Sunday, 4 August 2013

What is Green IT?

Good question, even IT can mean different things to different people so there's no reason why Green IT should be any different.
So, whilst scanning my tweet app on Sunday morning I noticed one of my followers had posed a link to this article

I had to read it a number of times before it made any sense!

I'm going to reproduce the article here in chunks and put my take on the argument with hopefully some answers for the author.

"Having a closer look at the impact of information technology (IT) on our environment, researchers, governments, funding organizations and companies have begun to move in the direction of green IT. But what is green IT? Depending on the research and/or the interest of a group, company, university, etc., there are multiple definitions, some of which take into account only one particular issue like hardware, software, or the cooling system."

We, at Carbon3IT Ltd use the following definition, kindly borrowed by Her Majesty's Government  Green Delivery Unit.

By Information and Communications Technology (ICT) we mean, the Equipment, systems, services, technologies and methods (voice, data, visual, digital) used for communicating, processing, managing, using, storing and destroying information.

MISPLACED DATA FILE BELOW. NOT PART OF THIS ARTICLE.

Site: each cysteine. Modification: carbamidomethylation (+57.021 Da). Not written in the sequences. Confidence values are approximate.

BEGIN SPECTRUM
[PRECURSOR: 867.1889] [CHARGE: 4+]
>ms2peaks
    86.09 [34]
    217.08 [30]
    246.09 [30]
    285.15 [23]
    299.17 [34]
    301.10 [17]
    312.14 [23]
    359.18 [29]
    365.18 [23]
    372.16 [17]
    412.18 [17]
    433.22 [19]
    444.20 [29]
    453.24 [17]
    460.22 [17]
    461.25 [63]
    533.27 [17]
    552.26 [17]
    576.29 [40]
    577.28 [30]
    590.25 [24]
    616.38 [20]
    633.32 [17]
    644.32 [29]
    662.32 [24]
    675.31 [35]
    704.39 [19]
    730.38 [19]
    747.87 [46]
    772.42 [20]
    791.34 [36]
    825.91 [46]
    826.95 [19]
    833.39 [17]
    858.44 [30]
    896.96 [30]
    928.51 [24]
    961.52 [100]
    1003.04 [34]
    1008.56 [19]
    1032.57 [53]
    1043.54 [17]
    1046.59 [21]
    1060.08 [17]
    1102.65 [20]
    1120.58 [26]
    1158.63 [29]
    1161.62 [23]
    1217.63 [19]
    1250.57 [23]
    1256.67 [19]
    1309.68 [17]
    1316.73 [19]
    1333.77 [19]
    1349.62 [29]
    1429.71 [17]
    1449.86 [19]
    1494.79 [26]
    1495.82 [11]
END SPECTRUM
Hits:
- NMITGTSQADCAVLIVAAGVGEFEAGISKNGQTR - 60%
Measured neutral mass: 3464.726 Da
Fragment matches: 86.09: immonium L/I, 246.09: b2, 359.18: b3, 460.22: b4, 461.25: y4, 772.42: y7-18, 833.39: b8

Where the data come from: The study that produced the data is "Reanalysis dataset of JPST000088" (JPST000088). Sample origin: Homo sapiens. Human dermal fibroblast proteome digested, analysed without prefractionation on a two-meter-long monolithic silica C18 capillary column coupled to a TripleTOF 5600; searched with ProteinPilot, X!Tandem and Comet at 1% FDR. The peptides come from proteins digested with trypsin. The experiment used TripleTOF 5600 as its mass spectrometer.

By Green ICT we mean, the tools, techniques and approaches that reduce the material impact of ICT on the environment across its lifecycle, ranging from the resources and materials used in the manufacture/development of ICT, the conditions under which ICT is manufactured or developed, the delivery of ICT to customers and users, the energy consumed in using ICT, and, the disposal of ICT at the end of its life
 Ref: HMG GDU (Green Delivery Unit)
• and the following which is a Carbon3IT Ltd statement:
 However, ICT not only has the capacity to reduce its own energy use and carbon emissions but also across the entire supply chain in virtually all other commercial, public and educational activities.
"In this article the working definition takes into account the motivation (social, economic, environmental, etc.) of the different players involved in the energy saving process. At its essence, green IT is the environmental and resource saving effort of IT. The reason for using green IT may arise from economic or ecological interests. Actions can affect on the whole the lifecycle of information technology – meaning from the construction via utilization through to disposal."
Please see above!